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LETMYSILVERGO
2nd September 2009, 02:31
A MUST READ {AMR}

The Nightmare of Contemplating Global DerivativesBy: Richard Daughty, The Mogambo Guru - The Daily Reckoning


WE ARE ALL FEAKING DOOMED !!

valerb
2nd September 2009, 04:20
Here is a copy of the actual Reuters report. Looks like the derivative monster is about to break out of his cage!

China's derivative default stance rattles banks


Submitted by cpowell on Tue, 2009-09-01 03:53. Section: Daily Dispatches (http://www.gata.org/taxonomy/term/2) By Eadie Chen and Chen Aizhu
Reuters
Monday, August 31, 2009
http://www.reuters.com/article/rbssBanks/idUSSP47327420090831 (http://www.reuters.com/article/rbssBanks/idUSSP47327420090831)
BEIJING -- A report that Chinese state-owned companies will be allowed to walk away from loss-making commodity derivative trades provoked anger and dismay among investment bankers on Monday as they feared it may set a damaging precedent.
The state-owned Assets Supervision and Administration Commission, the regulator and nominal shareholder for state-owned enterprises (SOEs), told six foreign banks that SOEs reserved the right to default on contracts, Caijing magazine quoted an unnamed industry source as saying in an article published Saturday.
While the details of the report could not be confirmed, it was Monday's hot topic in financial circles from Shanghai to Singapore as commodity marketers feared that companies holding underwater price hedges could simply renege on the deals, costing banks millions of dollars in profit.
The warning from SASAC follows a series of measures from Beijing this year to crack down on the sale of derivative products by foreign banks to Chinese enterprises, principally big consumers, who bought protection against higher prices last year only to watch the market collapse -- leaving them with losses.
While many companies including top airlines have come clean on the losses, some analysts fear another wave may follow.
"I wouldn't be surprised if more state firms emerge with big derivatives trading losses. Otherwise SASAC wouldn't come out with such a radical move," said a Hong Kong-based derivatives analyst, who like most other industry officials and bankers declined to be named due to the high sensitivity of the issue.
A SASAC media official said on Monday that he was waiting for the "relevant department's" official comment before he can clarify to media. A government official said that the Bureau of Financial Supervision and Evaluation under SASAC was handling the issue. The official declined to be named and did not elaborate.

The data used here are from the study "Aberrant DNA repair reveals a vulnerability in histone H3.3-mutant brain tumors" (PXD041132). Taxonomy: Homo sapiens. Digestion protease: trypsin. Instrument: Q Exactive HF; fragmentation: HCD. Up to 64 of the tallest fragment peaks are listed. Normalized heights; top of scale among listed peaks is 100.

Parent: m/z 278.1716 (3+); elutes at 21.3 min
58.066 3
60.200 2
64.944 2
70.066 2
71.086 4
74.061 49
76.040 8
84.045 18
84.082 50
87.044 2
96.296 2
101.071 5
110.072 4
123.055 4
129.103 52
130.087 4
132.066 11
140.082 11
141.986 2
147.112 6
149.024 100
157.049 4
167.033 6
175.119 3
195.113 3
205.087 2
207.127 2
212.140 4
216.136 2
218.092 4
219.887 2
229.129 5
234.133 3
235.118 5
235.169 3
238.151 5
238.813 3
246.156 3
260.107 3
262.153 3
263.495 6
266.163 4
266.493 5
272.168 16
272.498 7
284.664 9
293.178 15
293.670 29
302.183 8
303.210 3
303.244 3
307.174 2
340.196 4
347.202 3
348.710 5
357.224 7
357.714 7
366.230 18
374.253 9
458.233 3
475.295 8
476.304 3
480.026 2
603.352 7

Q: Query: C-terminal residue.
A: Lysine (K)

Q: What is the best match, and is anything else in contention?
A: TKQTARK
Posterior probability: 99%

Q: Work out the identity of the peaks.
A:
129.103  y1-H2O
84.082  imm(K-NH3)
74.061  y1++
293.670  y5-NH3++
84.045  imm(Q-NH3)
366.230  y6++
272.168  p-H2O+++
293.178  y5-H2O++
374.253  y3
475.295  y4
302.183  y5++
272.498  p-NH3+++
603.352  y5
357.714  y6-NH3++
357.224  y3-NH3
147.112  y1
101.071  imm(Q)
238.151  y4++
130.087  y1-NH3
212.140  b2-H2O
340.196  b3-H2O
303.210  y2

Spokespersons at Goldman Sachs and UBS declined comment, and media officials at Morgan Stanley and JPMorgan were not immediately available for comment. All are major global providers of commodity risk management.
No bank were named in the Caijing report. The SASAC media officer also declined to identify any specific banks.
"It's a handful of companies who are being encouraged by regulators to renegotiate," said a second banking source. "It's outrageous, but it's China, so everyone is treading very carefully."
For banks that are hoping to sell more derivatives hedges in China, the world's fastest-expanding major economy and top commodities consumer, the danger goes beyond the immediate risk to existing contracts to the longer-term precedent that suggests Chinese companies can simply renege on deals when they like.
The report follows an order from SASAC in July that required all central government-controlled state companies engaged in trading derivatives to make quarterly reports about their investments, including details of holdings and performance.
But the reported letter opened several important questions that could not immediately be answered.
"If we were among the banks receiving that letter, we would be very angry. But now the key is to find out more details on the letter: In whose name the letter was issued, the government or the corporate's? And under what was the reason for defaulting?," said a Singapore-based marketing executive with a foreign bank.
The source, whose bank did not receive a letter, said that Air China, China Eastern, and shipping giant COSCO -- among the Chinese companies that have reported huge derivatives losses since last year -- had issued almost identical notices to banks.
"If it's in the name of the government, the impact will be very negative," said the source, who declined to be named.
Beijing-based derivatives lawyers said the so-called "legal letter" has no legal standing -- SASAC as a shareholder has no business relationship with international banks.
"It's like the father suddenly told the creditors of his debt-ridden son that his son won't pay any of his debt," said a lawyer from the derivatives risks committee of the Beijing Lawyers Association.
It's also unclear why Chinese state firms, which have complained that their foreign banks sometimes did not disclose full information of potential risks when selling them complicated products, did not seek redress through the courts.
"If that is the case, these firms should seek through legal measures to safeguard their rights, instead of turning to the authorities for political interference," said a different lawyer.